The Coyote Classic is fast becoming one of my favorite trials. Even though the weather has a tendency to be a bit cool, sometimes wet, and usually breezy, Deb & Tom Conroy go out of their way to make everyone feel relaxed and at home. The stock is excellent — with some of the best cattle I’ve had the opportunity to trial on anywhere. And the folks that come to trial, help, and judge, are just plain good fun.
It’s a good thing the trial is so enjoyable, because my runs weren’t as good as I had hoped they would be. I had one consistent problem — no crossdrive. Yep, that’s an issue all right. Quinn’s best scores were in the take pen. The dog has a great one. His drive up to the first panel isn’t so shabby either. Coming off that first panel, however, he sucks to the fence and refused to take my inside flank. Every sheep run (thankfully, we didn’t need those scores) he did the same exact thing: First panel, kick to the fence, couldn’t get them back up to the top. It took me until after our last run Sunday when I was watching the sheep runs from the top end of the arena (yes, sometimes you have to look at things upside down and backwards to see them clearly) when it struck me. I’d been working with Quinn on cleaning out the corners, making him flank all the way around behind the panel, to the fence, and out. I didn’t go back after that and also work on taking his There and holding the line. I’m guessing he had in his head that we were still cleaning corners.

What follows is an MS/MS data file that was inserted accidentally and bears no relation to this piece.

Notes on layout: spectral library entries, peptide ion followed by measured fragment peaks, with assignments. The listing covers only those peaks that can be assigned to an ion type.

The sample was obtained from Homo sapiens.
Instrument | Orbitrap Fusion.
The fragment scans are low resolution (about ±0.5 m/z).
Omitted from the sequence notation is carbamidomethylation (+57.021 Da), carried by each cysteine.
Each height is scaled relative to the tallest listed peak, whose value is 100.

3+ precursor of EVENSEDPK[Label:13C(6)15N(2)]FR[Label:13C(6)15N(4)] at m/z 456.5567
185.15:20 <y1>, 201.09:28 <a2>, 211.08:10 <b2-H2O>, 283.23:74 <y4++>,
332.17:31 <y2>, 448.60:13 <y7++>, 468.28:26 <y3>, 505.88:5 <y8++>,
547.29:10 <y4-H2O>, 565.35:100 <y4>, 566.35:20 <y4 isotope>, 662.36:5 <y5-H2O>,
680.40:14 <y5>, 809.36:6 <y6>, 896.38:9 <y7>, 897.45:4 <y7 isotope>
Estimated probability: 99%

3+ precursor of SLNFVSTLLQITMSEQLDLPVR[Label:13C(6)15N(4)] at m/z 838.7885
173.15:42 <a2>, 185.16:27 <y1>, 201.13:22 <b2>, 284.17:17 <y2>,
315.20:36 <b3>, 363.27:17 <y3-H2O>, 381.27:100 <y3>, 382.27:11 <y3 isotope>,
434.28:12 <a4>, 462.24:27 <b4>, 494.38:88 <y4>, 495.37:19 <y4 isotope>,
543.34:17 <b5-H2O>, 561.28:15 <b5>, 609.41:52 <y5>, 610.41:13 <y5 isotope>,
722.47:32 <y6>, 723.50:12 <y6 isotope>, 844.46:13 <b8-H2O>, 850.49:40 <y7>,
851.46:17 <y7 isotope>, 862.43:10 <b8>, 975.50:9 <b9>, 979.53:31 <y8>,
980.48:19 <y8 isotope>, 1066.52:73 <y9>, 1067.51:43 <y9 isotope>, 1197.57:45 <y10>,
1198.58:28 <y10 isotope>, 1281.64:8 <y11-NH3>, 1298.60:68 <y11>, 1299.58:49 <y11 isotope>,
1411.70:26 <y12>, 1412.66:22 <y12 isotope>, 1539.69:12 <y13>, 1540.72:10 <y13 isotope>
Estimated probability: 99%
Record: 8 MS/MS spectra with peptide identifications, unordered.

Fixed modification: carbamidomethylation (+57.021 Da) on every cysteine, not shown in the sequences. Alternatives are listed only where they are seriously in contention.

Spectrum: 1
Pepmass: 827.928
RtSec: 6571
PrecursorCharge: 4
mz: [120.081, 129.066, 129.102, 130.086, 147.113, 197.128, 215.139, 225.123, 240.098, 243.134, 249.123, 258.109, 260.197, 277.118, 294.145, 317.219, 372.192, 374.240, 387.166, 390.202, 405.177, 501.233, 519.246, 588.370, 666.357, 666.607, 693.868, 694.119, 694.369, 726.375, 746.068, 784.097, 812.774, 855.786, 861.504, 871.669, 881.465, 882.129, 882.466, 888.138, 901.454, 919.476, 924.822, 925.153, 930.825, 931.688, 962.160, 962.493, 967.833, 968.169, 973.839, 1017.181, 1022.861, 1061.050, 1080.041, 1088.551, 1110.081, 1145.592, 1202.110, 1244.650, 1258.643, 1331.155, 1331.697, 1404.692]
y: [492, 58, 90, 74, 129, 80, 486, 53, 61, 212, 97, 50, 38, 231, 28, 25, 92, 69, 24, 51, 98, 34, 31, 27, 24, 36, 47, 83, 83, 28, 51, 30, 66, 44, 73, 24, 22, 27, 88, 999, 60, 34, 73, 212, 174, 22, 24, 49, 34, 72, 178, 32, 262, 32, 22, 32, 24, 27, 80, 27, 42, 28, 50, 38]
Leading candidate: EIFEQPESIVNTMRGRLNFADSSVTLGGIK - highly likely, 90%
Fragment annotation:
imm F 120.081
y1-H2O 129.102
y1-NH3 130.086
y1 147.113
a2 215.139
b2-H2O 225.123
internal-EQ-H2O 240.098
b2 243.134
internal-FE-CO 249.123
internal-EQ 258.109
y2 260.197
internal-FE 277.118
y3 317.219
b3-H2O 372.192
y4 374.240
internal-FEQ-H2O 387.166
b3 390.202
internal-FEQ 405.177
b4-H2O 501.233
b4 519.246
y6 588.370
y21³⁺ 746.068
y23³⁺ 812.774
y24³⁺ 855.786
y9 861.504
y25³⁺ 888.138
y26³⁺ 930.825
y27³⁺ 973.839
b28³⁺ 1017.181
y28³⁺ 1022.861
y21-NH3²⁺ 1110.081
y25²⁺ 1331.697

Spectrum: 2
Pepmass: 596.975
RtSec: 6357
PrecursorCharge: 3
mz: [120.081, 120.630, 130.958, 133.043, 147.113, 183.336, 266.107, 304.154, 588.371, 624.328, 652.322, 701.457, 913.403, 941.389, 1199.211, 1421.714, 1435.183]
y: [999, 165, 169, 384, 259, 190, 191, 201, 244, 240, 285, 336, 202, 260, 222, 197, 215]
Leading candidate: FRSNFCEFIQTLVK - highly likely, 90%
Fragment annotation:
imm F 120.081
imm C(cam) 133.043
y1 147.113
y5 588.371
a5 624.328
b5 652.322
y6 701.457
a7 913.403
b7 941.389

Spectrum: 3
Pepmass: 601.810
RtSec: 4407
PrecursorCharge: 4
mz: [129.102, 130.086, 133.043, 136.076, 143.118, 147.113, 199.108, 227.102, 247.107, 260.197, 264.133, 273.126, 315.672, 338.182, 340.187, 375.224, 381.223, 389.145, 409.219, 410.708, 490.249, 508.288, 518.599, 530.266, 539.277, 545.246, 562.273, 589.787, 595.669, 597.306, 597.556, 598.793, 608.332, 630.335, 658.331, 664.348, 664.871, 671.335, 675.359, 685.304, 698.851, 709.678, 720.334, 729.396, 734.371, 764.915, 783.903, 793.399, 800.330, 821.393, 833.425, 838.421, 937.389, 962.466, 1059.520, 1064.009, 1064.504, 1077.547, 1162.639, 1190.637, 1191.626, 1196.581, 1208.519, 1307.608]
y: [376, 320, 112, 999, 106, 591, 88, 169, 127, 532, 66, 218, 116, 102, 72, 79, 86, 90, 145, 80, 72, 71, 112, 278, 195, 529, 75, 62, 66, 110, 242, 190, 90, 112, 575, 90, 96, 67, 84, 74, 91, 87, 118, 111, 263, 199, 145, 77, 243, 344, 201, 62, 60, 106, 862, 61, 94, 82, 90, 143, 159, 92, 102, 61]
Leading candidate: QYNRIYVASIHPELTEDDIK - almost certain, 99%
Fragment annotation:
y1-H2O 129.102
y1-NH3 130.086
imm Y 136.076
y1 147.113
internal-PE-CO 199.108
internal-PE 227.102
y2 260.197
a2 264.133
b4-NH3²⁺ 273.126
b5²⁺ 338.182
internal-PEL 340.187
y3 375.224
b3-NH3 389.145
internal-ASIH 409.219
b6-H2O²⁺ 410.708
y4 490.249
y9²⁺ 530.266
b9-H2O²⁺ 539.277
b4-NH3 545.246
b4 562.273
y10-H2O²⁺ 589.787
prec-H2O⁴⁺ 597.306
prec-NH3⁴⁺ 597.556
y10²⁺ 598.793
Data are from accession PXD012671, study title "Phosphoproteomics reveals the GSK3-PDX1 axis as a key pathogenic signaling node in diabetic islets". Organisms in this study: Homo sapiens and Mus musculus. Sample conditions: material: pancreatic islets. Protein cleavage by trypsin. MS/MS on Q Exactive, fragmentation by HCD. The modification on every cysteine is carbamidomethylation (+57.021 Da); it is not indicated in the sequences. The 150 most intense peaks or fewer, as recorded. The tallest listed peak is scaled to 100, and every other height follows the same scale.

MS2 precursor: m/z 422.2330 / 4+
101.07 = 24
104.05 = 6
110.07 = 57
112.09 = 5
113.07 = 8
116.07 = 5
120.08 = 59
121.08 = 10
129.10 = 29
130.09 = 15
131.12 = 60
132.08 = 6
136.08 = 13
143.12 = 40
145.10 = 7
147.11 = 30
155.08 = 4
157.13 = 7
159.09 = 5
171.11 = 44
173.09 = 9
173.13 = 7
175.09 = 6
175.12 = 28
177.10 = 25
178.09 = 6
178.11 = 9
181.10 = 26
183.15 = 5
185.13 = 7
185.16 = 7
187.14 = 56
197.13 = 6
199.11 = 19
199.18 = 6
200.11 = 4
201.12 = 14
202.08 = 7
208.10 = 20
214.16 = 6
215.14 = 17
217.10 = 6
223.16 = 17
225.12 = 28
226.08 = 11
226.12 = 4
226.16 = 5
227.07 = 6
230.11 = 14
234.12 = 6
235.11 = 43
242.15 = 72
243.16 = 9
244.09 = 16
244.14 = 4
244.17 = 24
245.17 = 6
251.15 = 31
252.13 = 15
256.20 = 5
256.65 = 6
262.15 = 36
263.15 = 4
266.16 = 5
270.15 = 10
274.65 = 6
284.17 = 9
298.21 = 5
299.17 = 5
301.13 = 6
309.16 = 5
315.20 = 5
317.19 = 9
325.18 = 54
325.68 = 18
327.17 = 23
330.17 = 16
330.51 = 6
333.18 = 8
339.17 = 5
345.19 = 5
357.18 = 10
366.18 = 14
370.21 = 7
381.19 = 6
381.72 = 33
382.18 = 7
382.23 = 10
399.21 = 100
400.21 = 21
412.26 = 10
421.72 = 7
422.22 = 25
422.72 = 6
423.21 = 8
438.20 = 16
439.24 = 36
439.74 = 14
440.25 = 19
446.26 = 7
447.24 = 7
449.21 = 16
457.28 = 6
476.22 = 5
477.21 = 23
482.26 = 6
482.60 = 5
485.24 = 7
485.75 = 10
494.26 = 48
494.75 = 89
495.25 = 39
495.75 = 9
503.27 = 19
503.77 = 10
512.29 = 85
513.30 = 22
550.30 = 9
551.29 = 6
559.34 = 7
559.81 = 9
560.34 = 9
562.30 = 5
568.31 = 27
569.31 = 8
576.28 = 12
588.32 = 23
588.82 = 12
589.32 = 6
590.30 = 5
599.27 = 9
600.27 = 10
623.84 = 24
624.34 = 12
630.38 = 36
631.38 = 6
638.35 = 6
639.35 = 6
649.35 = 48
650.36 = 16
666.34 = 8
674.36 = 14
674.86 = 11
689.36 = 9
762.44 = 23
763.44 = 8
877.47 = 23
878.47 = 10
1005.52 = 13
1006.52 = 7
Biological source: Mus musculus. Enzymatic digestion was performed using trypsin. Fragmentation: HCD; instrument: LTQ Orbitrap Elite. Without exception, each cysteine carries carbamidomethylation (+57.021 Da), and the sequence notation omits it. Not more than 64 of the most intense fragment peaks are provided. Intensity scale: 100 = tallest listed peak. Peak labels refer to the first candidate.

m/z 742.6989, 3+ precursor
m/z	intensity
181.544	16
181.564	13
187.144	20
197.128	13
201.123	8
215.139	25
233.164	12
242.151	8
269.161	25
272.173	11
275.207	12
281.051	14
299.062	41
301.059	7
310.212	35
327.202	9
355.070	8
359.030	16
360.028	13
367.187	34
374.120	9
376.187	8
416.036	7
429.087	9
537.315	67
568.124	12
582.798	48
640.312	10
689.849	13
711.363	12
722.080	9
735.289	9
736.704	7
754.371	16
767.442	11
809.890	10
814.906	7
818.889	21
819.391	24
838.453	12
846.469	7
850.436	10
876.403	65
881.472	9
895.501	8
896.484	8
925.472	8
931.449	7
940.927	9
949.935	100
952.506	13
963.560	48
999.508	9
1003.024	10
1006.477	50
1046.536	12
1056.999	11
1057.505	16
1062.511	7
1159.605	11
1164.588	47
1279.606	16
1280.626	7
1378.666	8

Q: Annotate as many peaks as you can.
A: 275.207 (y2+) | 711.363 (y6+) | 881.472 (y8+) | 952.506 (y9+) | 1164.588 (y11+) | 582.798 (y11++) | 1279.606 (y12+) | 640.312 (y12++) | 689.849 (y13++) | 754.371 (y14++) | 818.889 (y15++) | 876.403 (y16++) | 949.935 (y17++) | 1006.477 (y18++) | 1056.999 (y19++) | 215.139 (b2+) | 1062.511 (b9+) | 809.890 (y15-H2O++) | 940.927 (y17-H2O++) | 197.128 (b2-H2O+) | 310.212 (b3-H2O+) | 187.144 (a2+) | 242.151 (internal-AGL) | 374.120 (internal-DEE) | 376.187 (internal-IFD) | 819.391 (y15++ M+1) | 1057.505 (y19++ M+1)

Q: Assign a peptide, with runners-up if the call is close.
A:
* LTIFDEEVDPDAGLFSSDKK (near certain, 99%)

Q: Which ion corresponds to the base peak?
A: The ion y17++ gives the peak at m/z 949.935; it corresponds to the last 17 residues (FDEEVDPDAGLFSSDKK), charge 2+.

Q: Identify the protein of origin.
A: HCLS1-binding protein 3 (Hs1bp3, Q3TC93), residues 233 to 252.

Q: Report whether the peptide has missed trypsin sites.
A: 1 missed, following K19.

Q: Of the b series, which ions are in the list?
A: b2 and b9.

As Deb would say, “It’s not a big thang, it’s just a thang.” (Yes, you must say that with a western twang.) At least I know what I have to fix. And it wasn’t all bad. We had a close score in cattle, and a close score in ducks — that damn sucking to the fence and skimming the second panel doomed both those runs — and Quinn did some really nice work. He needs more experience on cattle but two of his three take pens were picture perfect, one I went in to help him. On Sunday he had two that kept turning back on him. He came close to biting a nose which would have solved the problem. It would have been a huge step, he hasn’t hit a nose in many, many years — unless he was being naughty. Still, he held the pressure on the heads, used his big dog bark, and kept them moving as far as we could.
He also had a phenomenal flat-footed, on balance drive to the first panel on one of his sheep runs. With the exception of the critical one after the first panel, he took his inside flanks well.
Ducks were up and down. Friday, our run was timed out with a steady, cold rain niether of us wanted to be working in. Saturday was our almost-run, scoring in the mid 70’s. Sunday he was super pushy, over-flanking, and then went in to make a grab. I stopped that run. No bitey duckey. Don’t even think about it.
As I’ve always said, I love it when my students kick my arse. So a big shout out to Tija and Scully. The little man finished his Open sheep and Open duck titles and almost got an Advanced Duck leg. I couldn’t be more proud or thrilled for these two.